90s sitcoms, they’re just like us!
The “Roseanne” revival on ABC is a huge hit, smashing rating expectations. According to some reports, it brought in 10 percent more viewers than its series finale did in 1997. People love it. Yet — I don’t. And there was a comment in a recent episode about Asians and Blacks that I found troubling.
I was actually a huge fan of the original series — so much that I used to try and convince people to binge-watch it with me. The show portrayed a low-income white working class family with gravity and nuance. Some episodes ended with tension and ambiguity, not neat and pat.
In the 1994 episode, “White Men Can’t Kiss,” Roseanne’s son DJ was cast in a play in which he had to kiss his female co-star, Geena, who is Black. DJ refused to. Roseanne blew a gasket and tried to force DJ to kiss the girl. And Dan, the patriarch of the family, told Roseanne they can’t force their son to kiss someone he’s uncomfortable kissing — which you know, is true but also very complicated, right? Roseanne responded with a sick burn, witheringly telling Dan that she didn’t realize she had married a bigot.
And at the end of the episode, Roseanne’s moral high ground shook. She was closing up at work and a Black man knocked on the door — scaring her. She didn’t let him in until she learned he was Geena’s dad. He asked her why it mattered that he was Geena’s dad, intimating that she gut-responded to him with racial bias.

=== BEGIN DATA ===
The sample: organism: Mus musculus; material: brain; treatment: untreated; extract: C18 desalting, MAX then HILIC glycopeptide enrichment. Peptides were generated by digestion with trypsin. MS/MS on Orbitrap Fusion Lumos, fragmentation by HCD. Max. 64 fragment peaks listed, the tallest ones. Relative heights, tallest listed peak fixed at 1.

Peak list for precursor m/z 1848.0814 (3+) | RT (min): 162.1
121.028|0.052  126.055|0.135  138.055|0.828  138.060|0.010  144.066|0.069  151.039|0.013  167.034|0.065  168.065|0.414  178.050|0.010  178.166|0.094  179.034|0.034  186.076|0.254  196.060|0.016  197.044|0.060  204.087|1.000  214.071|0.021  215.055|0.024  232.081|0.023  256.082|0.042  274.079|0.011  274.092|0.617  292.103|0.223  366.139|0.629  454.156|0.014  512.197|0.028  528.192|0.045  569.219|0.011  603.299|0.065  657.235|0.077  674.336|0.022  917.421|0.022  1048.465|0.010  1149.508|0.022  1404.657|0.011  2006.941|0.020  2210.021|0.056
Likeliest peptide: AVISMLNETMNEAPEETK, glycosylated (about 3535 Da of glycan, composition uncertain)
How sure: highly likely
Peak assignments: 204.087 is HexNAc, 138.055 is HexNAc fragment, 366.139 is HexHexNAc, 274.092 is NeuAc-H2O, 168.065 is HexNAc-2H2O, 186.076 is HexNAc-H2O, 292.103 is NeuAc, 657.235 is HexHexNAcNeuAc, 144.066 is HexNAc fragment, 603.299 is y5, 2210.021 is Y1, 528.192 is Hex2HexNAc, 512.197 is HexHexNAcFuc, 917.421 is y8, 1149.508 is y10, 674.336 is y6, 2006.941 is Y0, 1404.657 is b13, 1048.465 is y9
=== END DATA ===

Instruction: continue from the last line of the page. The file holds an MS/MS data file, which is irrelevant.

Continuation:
It was a goodass episode of “Roseanne.”
Its current incarnation is harder for me to love. And part of it has to do with the political shift of the protagonist. Roseanne, the character, has always read as vocally progressive in the original series to me. In the revival, she is surrounded by a racially and ethnically changed landscape — her son DJ is married to a woman stationed overseas in the military named Geena (!!!) and his kids are Black.
The show’s protagonist is now a Trump supporter. (It’s worth noting that Roseanne Barr herself is also a vocal Trump supporter.)
During an early April episode of the revival, Roseanne, the character, made a joke about fellow ABC shows, “Blackish” and “Fresh Off the Boat.” At the end of the episode, Roseanne and Dan wake up from a nap on the couch with the TV still on. They had missed a block of primetime TV — Dan said, “We missed all the shows about Black and Asian families.”
And then Roseanne quipped, “They’re just like us. There. Now you’re all caught up.”
The thing is, watching that joke was much like the first time I was called an Oriental. I didn’t like it — but I didn’t know why I didn’t like it. Sometimes racism is that sneaky, guys. I had to go take some time out to collect some reasons why it was BS, which I did. So here you go:
This character made a meta-comment to its huge audience dismissing two other family sitcoms featuring people of color. She basically said the shows aren’t even worth watching. It’s cool to sleep through them.